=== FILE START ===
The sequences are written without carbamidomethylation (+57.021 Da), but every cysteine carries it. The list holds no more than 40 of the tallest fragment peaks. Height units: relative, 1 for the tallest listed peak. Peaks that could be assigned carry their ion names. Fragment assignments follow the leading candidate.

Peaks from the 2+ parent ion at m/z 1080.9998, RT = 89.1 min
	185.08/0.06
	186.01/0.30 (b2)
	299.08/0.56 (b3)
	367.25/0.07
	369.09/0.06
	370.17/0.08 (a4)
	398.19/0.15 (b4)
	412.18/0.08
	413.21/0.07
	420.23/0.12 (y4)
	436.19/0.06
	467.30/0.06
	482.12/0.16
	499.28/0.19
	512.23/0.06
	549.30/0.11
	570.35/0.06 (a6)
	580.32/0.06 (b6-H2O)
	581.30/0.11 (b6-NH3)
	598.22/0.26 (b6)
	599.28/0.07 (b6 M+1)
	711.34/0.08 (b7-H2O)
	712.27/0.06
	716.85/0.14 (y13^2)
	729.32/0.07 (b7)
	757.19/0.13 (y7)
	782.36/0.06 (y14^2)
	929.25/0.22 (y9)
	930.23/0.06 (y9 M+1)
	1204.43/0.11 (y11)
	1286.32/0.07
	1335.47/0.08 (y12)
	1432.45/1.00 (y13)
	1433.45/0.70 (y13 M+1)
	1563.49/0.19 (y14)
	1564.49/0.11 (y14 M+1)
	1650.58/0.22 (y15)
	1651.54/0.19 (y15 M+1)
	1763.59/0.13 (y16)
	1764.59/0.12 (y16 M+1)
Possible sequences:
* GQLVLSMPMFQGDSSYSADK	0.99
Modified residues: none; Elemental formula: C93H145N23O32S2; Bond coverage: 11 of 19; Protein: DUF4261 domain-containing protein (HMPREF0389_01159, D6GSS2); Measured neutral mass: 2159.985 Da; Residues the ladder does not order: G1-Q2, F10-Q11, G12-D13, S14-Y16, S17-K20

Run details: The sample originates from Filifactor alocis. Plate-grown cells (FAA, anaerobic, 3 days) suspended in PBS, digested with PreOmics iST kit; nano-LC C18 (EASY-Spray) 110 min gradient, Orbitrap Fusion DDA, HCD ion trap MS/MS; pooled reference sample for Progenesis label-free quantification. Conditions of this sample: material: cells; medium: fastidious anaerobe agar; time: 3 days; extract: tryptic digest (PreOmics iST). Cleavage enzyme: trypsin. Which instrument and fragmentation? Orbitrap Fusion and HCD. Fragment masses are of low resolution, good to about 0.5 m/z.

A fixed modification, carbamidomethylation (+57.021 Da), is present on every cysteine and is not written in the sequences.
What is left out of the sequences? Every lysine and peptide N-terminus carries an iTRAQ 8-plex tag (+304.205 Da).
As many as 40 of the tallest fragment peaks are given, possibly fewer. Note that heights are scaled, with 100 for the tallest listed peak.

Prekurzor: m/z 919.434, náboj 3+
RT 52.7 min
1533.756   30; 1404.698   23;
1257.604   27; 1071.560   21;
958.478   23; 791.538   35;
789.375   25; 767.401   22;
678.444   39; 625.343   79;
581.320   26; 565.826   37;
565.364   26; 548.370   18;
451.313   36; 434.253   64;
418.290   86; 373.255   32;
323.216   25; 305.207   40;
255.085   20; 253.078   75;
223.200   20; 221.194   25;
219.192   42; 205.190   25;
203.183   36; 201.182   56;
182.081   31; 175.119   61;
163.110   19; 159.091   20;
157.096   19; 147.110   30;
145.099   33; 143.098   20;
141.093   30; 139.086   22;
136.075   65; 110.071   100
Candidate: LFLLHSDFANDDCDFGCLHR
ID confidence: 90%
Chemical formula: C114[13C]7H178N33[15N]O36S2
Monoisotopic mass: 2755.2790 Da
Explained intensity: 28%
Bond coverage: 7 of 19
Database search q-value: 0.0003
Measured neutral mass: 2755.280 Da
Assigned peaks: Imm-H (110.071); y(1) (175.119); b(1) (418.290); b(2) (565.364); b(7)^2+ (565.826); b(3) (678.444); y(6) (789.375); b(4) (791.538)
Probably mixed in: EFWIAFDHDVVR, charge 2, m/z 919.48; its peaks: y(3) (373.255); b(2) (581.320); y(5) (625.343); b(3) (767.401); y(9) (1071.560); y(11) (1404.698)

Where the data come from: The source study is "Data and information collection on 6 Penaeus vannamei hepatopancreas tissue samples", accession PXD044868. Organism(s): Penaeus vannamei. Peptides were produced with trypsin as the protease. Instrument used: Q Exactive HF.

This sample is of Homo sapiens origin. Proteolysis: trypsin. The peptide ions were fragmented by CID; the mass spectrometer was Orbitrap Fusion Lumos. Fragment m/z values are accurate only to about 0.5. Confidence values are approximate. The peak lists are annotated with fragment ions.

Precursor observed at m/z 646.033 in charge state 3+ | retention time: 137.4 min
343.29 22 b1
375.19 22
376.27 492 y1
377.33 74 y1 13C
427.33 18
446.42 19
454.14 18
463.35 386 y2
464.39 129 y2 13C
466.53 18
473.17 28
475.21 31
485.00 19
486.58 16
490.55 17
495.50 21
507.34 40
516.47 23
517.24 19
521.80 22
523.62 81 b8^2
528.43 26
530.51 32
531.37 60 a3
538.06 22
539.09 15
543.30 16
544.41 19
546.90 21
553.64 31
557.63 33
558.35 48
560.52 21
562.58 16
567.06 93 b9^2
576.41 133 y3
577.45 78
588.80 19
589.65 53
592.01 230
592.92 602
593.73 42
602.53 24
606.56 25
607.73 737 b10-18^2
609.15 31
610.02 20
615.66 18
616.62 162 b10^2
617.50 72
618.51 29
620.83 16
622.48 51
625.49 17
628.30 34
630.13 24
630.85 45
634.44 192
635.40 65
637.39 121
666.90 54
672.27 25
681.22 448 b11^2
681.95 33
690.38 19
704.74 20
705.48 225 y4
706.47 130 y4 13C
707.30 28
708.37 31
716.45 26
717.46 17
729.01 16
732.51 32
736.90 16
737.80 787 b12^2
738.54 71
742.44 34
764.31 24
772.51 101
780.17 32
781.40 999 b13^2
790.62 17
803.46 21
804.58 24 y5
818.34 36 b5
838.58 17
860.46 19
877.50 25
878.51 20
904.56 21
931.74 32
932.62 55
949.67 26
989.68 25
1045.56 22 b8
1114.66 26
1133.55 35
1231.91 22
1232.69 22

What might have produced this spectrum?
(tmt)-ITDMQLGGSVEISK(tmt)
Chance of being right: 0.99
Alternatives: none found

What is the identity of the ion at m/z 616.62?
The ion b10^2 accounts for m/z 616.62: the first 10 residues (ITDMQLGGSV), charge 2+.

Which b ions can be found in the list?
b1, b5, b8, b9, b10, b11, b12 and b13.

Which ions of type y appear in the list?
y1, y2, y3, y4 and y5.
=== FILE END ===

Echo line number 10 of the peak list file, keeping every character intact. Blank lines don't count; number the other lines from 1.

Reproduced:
	412.18/0.08